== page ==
In an earlier post, I wrote about how the Texas anti-abortion law, by authorizing anyone at all to bring a lawsuit against anyone who aids someone in getting an abortion, has greatly expanded the legal notion of ‘standing’, that only those who have suffered a direct injury can seek redress from the courts. This is a reasonable requirement since otherwise the courts could be clogged with people bringing lawsuits on any and all matters whether or not they are at all affected by it.
The need for standing is not explicitly mentioned in the US constitution but over the past century, the US Supreme Court has read that requirement into Article III.
Over the last century, the Supreme Court has also established a system for determining when a person has standing to bring a claim in federal court. While the rules regarding standing do not appear in the Constitution, the Supreme Court based them on the authority granted by Article III of the Constitution and federal statutes.
“Standing” is the legal right for a particular person to bring a claim in court. A plaintiff must establish that they meet the legal criteria for standing. This generally involves demonstrating an injury and a direct connection to the defendant. If, for example, the plaintiff was injured in a car accident with the defendant, and the plaintiff alleges that the defendant was responsible for the accident, they most likely have standing to sue. Federal courts have developed their own rules for lawsuits that involve questions of federal or constitutional law.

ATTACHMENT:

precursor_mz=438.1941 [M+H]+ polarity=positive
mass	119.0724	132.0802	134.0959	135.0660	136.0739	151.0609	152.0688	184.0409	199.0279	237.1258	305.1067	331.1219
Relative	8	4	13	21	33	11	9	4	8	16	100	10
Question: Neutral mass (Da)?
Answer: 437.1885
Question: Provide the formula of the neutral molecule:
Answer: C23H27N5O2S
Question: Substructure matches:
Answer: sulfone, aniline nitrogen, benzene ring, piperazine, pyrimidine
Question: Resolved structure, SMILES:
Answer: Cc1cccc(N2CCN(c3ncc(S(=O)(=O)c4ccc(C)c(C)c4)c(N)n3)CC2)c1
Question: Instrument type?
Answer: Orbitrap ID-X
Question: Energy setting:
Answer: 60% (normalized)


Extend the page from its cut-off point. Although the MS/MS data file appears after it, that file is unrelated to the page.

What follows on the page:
But this applies only to federal courts and state courts can make their own determination of what constitutes standing and the Texas legislature has with this law, in the specific case of abortion, thrown the doors wide open to anyone to sue, and even encourages them by promising a reward of $10,000 if they win and stacking the law so that the plaintiff is very likely to win.
What is not clear to me is what happens if many people seek to sue the doctor or any other person accused of assisting an abortion in any way, however minor. Whose case will be taken up by the courts? Will all the plaintiffs be bundled together in one lawsuit? Does that mean that they have to split the bounty? What if supporters of abortion decide to sue and simply return the money to the defendant if they win? Since the bar for what constitutes an offense is so low under this law and the plaintiff can recover legal costs, there will be plenty of lawyers who will jump at the opportunity to find clients on whose behalf to file a lawsuit. One can envisage a scramble for be the plaintiff in any case, like a pack of hungry wolves competing to see who gets to devour a carcass.
This is the problem with bounties and deputizing anyone to act to claim it. It encourages bad faith lawsuits and vigilantism of the worst kind. The doctor who has dared abortion opponents to to sue by publicly announcing that he did an abortion after the law was passed is clearly seeking to challenge the law and perhaps expose all the unintended consequences. It will be interesting to see how this plays out.
The doctor has taken a grave risk in challenging this law. Anti-abortion zealots, those good religious people, have murdered abortion providers in the past and you can be sure that at the very least he and his family will be severely harassed.